The Trail of Tears
A pensive Cardinal Francis George did not contest the findings Monday and said he would see to it that reforms are made....Remember, this is the vice-president of the US Conference of Catholic Bishops and de facto leader of the American hierarchy -- who's been ensconced in his archdiocese for nine years -- talking.
Four years after the Conference he'll soon head was supposed to "see to it that reforms are made," the second-largest See has, by its own admission, not implemented them.
If Roger Mahony gave the statement George had to make earlier today, the bloggers would be going wild right now with visions of resignation dancing in their heads.... But, for some strange reason, nary a peep out there.
On Monday the archdiocese posted on its Web site a list of 55 diocesan priests credibly accused of sexually abusing minors—a step long sought by victims' advocates. Only the names of priests accused posthumously remain classified, as they did not have a chance to respond to the allegations against them.It was from this session that George went to Mundelein to announce the appointment of the new rector, Fr Dennis Lyle. Apparently, in advance of the press conference downtown, the seminarians were asked to pray for the cardinal.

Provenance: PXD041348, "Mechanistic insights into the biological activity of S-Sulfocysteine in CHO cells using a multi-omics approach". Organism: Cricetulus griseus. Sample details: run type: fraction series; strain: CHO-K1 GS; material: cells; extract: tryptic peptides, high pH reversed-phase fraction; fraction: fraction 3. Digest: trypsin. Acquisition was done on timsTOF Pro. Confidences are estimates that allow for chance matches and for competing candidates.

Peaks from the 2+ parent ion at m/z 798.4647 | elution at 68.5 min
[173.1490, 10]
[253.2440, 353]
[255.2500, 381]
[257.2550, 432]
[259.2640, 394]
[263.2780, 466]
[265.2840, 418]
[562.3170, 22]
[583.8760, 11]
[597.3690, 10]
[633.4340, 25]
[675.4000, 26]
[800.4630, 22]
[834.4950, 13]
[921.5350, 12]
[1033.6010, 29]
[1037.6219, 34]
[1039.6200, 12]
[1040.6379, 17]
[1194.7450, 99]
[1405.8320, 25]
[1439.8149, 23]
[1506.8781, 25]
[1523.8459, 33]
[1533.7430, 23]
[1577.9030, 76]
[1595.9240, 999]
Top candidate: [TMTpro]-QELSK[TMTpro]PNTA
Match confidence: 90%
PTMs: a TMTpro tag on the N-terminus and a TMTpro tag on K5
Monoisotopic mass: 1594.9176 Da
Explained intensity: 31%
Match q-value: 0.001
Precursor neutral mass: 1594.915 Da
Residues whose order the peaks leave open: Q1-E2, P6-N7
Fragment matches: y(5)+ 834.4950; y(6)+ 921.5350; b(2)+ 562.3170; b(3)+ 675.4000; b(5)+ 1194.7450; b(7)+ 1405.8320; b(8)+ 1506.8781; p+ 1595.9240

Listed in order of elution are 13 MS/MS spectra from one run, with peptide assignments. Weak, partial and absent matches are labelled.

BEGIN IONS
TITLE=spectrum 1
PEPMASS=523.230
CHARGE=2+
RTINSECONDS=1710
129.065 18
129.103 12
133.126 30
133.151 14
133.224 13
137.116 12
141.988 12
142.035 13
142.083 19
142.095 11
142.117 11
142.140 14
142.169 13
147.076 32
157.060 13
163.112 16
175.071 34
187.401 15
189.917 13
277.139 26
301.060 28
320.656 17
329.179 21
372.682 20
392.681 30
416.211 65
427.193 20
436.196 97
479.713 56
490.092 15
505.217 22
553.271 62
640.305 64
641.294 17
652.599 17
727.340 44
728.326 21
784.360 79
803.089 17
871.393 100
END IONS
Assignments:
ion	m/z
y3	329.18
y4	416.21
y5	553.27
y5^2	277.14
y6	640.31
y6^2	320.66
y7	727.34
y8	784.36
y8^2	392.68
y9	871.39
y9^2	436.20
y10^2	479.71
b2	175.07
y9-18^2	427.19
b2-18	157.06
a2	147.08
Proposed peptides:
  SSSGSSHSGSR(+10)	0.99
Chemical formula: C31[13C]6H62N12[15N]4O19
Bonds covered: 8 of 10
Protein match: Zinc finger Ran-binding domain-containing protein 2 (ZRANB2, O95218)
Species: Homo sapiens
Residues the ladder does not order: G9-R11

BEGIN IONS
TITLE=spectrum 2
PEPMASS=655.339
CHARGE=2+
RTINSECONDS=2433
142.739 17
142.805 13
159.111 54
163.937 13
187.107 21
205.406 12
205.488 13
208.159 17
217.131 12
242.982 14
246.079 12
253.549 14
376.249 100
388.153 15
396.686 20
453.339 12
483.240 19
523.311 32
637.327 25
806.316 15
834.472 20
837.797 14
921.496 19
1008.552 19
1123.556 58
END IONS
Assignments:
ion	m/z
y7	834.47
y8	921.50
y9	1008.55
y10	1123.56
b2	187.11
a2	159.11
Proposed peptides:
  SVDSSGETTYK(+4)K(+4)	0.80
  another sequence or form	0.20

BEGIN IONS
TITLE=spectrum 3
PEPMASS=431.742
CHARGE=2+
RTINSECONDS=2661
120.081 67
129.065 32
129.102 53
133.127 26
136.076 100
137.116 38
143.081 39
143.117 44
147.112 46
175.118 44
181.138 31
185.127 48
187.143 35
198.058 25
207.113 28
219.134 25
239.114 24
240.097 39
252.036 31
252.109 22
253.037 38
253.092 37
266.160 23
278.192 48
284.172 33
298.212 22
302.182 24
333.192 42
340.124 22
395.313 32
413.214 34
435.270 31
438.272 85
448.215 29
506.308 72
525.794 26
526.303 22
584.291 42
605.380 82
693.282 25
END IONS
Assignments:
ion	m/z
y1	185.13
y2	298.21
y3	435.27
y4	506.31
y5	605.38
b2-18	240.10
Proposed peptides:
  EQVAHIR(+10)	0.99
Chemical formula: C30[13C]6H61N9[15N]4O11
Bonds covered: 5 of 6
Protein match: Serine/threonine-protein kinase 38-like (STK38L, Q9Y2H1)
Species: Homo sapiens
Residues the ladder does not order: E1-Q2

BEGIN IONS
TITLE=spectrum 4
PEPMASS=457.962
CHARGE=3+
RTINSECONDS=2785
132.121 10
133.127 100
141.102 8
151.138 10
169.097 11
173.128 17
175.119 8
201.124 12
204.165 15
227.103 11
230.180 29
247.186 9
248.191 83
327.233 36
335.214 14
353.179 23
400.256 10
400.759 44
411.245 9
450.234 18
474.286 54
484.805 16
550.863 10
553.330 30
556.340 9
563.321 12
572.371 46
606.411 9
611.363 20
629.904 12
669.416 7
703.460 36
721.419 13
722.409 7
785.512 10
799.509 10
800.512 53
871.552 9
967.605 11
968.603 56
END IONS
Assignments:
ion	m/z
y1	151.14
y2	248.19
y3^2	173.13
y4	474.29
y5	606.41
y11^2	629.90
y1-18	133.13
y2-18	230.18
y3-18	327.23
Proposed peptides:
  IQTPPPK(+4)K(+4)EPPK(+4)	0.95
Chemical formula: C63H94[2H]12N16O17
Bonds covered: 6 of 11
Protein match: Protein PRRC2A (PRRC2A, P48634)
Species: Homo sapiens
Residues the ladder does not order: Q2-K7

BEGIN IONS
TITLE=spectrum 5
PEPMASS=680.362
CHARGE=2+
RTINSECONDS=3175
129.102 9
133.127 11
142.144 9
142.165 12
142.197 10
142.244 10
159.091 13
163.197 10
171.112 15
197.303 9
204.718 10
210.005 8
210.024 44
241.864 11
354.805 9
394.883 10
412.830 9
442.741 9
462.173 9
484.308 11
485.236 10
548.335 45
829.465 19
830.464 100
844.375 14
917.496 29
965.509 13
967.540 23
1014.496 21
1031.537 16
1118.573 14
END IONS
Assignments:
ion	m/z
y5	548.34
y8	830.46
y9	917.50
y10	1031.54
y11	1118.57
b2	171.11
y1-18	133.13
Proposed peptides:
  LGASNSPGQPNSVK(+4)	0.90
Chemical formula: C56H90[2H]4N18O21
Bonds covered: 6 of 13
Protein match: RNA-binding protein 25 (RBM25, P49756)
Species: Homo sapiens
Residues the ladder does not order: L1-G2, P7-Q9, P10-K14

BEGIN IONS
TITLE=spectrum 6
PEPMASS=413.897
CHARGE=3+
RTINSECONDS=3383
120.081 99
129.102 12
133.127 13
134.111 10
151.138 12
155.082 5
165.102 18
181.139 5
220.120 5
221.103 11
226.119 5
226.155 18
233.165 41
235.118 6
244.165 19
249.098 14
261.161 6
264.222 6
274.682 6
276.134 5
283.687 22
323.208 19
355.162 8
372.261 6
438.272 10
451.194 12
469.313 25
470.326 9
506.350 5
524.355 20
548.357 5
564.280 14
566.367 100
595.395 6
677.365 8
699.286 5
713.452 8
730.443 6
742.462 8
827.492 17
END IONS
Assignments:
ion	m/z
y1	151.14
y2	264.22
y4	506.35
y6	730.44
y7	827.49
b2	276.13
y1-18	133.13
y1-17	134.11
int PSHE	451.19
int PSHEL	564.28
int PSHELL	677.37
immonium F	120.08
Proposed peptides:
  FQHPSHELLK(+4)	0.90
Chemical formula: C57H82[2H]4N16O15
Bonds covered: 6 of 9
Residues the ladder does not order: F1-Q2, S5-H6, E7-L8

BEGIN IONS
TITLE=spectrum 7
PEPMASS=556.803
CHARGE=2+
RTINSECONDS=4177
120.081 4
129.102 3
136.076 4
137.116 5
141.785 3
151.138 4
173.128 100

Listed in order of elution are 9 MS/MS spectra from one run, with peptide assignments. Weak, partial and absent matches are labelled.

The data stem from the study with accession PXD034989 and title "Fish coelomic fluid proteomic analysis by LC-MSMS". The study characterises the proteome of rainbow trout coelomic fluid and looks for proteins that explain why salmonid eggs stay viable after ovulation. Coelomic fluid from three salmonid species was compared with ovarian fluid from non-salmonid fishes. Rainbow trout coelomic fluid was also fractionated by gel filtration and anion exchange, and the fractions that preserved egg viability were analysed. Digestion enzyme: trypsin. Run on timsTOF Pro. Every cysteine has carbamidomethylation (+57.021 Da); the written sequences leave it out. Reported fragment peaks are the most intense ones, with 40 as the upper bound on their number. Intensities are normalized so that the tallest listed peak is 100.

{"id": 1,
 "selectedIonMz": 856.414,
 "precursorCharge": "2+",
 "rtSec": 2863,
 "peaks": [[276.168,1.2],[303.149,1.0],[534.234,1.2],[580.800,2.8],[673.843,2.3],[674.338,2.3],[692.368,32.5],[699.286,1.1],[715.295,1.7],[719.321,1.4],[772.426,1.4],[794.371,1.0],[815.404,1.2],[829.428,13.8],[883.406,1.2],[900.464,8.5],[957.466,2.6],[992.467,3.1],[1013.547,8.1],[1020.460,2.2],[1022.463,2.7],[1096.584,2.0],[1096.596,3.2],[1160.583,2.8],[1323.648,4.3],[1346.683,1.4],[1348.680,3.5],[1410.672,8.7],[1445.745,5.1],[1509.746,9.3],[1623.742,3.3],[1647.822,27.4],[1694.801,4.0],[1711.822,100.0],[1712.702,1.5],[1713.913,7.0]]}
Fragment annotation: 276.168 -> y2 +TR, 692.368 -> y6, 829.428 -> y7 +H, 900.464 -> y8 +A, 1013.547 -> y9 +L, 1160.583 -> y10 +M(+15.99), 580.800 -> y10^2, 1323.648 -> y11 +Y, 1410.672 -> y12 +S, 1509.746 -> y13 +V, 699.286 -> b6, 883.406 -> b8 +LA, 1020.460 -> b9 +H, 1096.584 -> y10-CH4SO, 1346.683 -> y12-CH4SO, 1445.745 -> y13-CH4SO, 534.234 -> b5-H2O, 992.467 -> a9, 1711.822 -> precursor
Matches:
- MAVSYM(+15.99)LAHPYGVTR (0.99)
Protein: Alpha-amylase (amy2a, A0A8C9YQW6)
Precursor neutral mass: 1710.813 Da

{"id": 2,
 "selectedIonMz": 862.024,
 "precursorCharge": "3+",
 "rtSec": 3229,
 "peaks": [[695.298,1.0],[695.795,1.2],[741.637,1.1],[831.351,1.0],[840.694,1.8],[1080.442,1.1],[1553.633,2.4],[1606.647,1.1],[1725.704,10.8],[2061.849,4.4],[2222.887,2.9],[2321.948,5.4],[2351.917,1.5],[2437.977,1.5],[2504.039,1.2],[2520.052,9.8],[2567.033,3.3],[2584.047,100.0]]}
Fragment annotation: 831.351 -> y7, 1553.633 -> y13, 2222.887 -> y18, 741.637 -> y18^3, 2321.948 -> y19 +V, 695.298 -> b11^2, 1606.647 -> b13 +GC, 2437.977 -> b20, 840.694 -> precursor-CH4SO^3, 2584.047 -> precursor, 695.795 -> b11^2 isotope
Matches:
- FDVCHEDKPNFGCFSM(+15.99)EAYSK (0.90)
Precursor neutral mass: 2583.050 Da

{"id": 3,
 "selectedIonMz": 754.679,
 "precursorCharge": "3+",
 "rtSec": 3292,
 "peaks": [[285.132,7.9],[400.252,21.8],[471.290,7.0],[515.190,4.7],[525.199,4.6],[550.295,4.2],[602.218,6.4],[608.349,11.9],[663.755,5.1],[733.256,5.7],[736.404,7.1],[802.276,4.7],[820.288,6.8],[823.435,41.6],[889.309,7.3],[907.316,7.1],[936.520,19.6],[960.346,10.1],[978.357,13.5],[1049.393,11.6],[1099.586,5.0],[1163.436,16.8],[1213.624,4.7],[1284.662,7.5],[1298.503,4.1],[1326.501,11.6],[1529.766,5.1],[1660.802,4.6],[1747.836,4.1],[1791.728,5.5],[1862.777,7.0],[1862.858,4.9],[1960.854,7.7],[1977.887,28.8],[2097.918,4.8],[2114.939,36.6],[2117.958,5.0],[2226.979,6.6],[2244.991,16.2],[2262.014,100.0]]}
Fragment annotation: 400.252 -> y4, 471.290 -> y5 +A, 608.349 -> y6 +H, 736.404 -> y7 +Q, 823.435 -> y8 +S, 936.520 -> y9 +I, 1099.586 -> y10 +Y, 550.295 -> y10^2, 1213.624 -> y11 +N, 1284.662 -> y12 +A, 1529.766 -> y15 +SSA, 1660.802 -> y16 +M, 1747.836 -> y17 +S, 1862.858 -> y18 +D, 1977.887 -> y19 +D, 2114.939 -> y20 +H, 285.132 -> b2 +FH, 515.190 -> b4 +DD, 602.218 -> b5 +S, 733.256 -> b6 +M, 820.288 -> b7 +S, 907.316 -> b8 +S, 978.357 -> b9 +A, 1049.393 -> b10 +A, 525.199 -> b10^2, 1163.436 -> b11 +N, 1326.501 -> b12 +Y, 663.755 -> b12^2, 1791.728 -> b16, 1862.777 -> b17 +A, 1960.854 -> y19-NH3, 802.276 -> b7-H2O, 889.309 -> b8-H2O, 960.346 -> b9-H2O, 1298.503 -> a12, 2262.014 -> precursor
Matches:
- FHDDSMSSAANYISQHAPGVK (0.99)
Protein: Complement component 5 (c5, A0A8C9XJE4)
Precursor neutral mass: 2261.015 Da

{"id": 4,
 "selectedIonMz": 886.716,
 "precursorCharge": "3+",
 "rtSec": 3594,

In reviewing McCormack's case, the firm Defenbaugh and Associates uncovered allegations dating to his seminary days. The former vice rector of Niles College told auditors about three allegations of sexual misconduct involving two adults and a minor while McCormack was there, though the auditors found no record of it in his files.
The firm faulted church leaders for their lack of action on a misconduct allegation lodged against McCormack in 2003, saying archdiocese employees violated the Illinois Abused and Neglected Child Reporting Act by not investigating or reporting the allegation, made by the alleged victim's grandmother.
Defenbaugh concluded that the archdiocese had failed to comply with policies for protecting children drafted by U.S. bishops nearly four years ago, citing its failure to review seminary records before ordaining priests and the lack of training for parochial school staffers on what to do when children claim they have been abused.
Word from St Mary of the Lake was that George appeared quite weary -- the words "beat up" were used -- during his 15-minute conference with the seminary community.